© Weltkino Filmverleih

Ballade von der weißen Kuh (Ballad of a White Cow, Ghasideyeh gave sefid)
Iran/France 2020

Opening 3 Feb 2022

Directed by: Maryam Moghadam, Behtash Sanaeeha
Writing credits: Mehrdad Kouroshniya, Maryam Moghadam, Behtash Sanaeeha
Principal actors: Maryam Moghadam, Alireza Sani Far, Pouria Rahimi Sam, Avin Poor Raoufi, Farid Ghobadi

In Tehran, women’s rights are minimal, i.e., a woman is regarded as her husband’s property. So, struggling for almost a year alone with 7-year-old, and deaf, Bita (Avin Poor Raoufi) establishes Mina’s (Maryam Moghadam) tenacity, albeit her mind-numbing job at the milk company, and having to coax Bita to attend school is enervating. Imagine then, when authorities inform the widow her Babak was falsely executed. More astonishingly, Mina, now a single woman, will receive full compensation for his wrongful death; she is bitter, resentful. She wants to clear Babak’s name with a public apology and takes steps accordingly.

Before long Babak's brother (Pouria Rahimi Sam) is friendlier; then he and father begin scheming what they think is best for Bita and Mina. Meanwhile, Reza (Alireza Sani), an unknown-to-her friend of Babak, unexpectedly presents himself to repay money owed. Subsequently, he serendipitously materializes when Mina needs help most. Unsurprisingly, a tentative friendship, bolstered by half-truths and secrets, evolves until and when Mina secures a major gain against Babak’s relatives. Her short-lived euphoria is replaced by strong, perhaps subjective, malice.

Iranians Behtash Sanaeeha and Maryam Moghadam co-wrote the screenplay and direct; Moghaddam’s acting debut, as Mina is impressive, as is young Purraoufi as Bita endearing. The discordance between the Mina character’s motivational reasoning and actions should have been expounded on, considering its importance for international audiences’ comprehension. Ballad of a White Cow’s Iranian societal norms, e.g., procedural restrictions and Islamic sharia law, is alien to many cultures, whereas heartfelt emotionality is universally experienced. Moghaddam’s performance had to manifest the distinction between the complexities Mina copes with, and her conflicted feelings. The film’s quiet simplicity is affected through Amin Jafari’s mostly stationary, discerningly watchful cinematography, and editors Ata Mehrad and Behtash Sanaeeha.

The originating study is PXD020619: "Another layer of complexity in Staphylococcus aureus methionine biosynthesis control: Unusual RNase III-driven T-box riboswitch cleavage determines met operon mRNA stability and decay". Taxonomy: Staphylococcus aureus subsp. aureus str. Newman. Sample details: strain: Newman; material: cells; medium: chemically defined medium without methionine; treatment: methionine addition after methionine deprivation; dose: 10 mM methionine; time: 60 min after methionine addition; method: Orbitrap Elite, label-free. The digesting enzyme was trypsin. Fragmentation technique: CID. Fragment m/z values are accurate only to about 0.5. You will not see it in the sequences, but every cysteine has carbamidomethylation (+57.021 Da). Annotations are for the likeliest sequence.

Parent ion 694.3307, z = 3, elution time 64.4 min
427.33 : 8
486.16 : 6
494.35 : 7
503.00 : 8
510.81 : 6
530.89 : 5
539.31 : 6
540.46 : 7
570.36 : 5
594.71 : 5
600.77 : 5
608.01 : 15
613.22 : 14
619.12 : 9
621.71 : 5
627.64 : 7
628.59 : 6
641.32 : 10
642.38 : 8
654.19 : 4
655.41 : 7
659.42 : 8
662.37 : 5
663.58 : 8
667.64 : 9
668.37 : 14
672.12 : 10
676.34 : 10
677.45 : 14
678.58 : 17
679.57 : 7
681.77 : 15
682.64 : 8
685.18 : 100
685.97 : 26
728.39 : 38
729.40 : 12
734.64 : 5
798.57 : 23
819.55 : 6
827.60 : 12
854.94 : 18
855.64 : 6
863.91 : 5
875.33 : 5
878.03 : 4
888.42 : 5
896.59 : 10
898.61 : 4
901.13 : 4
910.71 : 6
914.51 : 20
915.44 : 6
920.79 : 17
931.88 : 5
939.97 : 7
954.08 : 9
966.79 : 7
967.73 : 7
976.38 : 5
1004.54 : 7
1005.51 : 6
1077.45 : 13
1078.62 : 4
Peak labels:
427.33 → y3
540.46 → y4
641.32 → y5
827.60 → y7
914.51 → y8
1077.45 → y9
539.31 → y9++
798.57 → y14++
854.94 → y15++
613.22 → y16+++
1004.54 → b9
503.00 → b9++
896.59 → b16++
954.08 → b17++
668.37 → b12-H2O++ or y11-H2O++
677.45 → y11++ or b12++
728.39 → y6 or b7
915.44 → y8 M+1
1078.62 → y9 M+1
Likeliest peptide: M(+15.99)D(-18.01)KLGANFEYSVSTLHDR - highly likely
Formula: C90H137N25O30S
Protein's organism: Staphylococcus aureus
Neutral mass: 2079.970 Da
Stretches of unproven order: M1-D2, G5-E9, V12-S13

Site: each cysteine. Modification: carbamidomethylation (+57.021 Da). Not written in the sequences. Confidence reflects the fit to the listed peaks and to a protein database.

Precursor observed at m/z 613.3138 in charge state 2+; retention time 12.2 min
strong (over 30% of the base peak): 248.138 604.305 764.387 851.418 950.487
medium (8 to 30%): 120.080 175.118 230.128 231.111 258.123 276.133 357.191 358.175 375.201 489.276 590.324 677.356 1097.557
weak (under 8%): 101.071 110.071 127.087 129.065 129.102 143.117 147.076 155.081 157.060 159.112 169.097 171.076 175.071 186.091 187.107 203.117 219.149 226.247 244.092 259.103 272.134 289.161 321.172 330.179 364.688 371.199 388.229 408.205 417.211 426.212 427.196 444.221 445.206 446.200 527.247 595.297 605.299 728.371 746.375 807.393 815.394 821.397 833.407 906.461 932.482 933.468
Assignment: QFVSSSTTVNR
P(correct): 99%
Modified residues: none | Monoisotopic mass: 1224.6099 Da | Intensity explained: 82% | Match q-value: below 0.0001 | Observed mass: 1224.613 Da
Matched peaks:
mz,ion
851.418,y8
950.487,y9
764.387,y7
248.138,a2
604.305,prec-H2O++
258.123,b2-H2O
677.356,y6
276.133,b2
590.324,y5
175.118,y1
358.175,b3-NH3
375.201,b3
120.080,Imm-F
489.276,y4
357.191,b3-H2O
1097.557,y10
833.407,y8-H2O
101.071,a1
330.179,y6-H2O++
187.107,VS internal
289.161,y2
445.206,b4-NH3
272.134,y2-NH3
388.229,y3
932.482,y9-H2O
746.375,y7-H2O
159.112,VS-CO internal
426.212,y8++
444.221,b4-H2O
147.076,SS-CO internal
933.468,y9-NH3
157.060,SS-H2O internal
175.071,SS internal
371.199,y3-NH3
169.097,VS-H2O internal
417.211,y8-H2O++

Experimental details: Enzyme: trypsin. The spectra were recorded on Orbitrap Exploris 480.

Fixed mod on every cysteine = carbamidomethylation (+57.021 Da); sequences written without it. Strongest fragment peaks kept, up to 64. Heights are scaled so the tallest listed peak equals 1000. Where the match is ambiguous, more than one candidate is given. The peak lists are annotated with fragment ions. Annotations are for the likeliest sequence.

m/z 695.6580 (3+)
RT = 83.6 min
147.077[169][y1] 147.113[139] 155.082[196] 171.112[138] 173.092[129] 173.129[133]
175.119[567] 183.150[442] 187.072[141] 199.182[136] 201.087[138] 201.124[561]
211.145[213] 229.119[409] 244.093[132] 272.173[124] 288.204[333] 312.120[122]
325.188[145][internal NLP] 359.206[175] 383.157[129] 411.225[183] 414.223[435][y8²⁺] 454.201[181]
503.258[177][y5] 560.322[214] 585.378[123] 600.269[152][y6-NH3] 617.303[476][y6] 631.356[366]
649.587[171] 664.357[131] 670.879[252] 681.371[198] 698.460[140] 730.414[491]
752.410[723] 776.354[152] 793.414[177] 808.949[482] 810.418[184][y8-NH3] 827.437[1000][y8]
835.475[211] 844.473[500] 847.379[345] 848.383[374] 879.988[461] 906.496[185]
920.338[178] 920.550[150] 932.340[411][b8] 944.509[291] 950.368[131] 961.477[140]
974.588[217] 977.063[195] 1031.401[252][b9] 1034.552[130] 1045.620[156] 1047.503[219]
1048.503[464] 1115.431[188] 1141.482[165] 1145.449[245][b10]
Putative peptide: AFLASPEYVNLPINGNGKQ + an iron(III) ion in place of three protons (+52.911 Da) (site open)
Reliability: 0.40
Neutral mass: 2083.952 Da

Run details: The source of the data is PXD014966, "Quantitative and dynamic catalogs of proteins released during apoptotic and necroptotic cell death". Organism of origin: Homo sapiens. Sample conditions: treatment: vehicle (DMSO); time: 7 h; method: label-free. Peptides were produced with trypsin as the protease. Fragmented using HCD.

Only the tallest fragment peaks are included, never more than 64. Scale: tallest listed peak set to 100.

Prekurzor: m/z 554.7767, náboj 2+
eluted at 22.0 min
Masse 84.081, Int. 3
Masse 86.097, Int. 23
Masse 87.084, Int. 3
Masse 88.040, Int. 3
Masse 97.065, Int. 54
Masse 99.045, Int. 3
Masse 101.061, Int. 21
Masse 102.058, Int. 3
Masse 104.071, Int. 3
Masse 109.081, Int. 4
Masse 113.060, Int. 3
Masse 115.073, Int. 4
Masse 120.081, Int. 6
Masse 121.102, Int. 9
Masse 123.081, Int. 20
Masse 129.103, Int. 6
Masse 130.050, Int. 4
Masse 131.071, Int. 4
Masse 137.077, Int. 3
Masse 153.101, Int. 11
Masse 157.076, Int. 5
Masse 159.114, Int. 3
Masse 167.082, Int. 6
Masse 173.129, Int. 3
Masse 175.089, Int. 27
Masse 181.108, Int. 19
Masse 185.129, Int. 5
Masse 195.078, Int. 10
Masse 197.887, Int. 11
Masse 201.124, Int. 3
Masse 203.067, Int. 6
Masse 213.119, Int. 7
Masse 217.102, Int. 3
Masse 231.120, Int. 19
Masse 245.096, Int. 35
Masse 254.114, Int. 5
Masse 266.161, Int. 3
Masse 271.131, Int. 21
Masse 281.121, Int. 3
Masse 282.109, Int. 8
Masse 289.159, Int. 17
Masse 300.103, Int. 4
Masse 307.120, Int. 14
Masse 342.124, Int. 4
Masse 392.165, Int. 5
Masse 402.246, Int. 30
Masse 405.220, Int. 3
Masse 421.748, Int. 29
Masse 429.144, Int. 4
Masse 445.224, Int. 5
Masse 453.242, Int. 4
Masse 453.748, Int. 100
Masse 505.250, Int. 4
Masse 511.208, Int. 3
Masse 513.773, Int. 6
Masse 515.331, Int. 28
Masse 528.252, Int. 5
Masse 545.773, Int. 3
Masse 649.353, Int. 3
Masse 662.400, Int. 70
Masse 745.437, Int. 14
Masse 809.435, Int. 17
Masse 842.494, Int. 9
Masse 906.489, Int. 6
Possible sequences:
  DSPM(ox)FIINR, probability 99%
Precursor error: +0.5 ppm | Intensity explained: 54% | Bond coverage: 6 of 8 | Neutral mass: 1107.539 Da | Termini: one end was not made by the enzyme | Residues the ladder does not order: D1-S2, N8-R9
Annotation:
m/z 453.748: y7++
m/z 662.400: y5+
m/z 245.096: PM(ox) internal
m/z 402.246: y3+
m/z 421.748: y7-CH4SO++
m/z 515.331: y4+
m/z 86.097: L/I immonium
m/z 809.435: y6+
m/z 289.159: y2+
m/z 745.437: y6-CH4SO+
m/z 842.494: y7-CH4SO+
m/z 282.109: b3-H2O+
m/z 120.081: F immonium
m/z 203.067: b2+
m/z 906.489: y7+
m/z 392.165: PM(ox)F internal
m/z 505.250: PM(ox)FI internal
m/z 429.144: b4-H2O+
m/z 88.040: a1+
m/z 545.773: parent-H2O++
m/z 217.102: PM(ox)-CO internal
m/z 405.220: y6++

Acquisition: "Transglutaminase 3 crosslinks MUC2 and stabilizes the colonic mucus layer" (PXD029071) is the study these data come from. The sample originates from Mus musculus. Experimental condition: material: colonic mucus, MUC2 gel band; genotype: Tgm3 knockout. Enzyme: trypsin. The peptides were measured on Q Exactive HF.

Then there is the white cow (in a prison yard where men line one wall and women the wall opposite). The longest chapter in the Koran is about The Cow, metaphorically referring to sacrifice and issues involving relationships, and culturally, economically, legally, et al. In the film, sacrifices abound on different levels with different characters and their choices, e.g., Reza at Mina’s dinner table. Nonetheless and to avoid spoilers, even though the misogynous culture is repugnant, some audience members will be reminded of the proverbial adage, ‘two wrongs don't make a right.’ (Marinell Haegelin)

Second Opinion

The Berlinale Film Festival has a long tradition of selecting strong Iranian films usually not from the current regime with its official stamp. Films such as the Oscar winner A Separation (2011) as well as About Elly (2009) both directed by Asghar Farhadi, and Taxi (2015) by Jafar Panahi, plus Closed Curtain (2013) by Jafar Panahi and Kambuzia Partovi. This film is no different—and is the third film collaboration over the years of Mayram Moqadam and Behtash Sanaeeha. The title alone is intriguing; as a westerner, the only comparison I could think have was, “Don’t cry over spilled milk.” However, with further investigation I came upon the Muslim symbolism of the sacred white cow—pure and honored. The white cow reminds us to tread lightly, to reach our goals without harming others. The question remains: is this possible in present day Iran? The Ballad of the White Cow shows us a modern Iran, yet reveals a repressive society that is indifferent to those individuals struggling to survive. Religious values control every aspect of life, cementing the possibilities of ruining lives among their unsuspecting victims.

Mina (Mayam Moqadam) struggles financially to support herself and her hearing-impaired daughter after the arrest and execution of her husband, Babek. She seeks financial help from the government to mitigate her situation, but is suddenly confronted with the shocking news that her husband was wrongfully executed. The bureaucrats apologize for this miscarriage of justice and are willing to pay financial compensation. But Mina is not satisfied: she demands an official apology, to erase this stain against the family name. Yes, definitely worth fighting for—but can she afford it? Just when all appears lost, a stranger, Reza (Alireza Sani Far) shows up, claiming to owe money to her deceased husband. Reza is willing to pay off the debt—but his actions arouse her suspicions—and once again putting her reputation at stake. To uphold her honor, she has no choice but to proceed with great caution. Successful at many film festivals, and definitely one worthy of seeing, it is an intelligent film that questions society’s choice of values as well as the pressures that comes from this society. (Shelly Schoeneshoefer)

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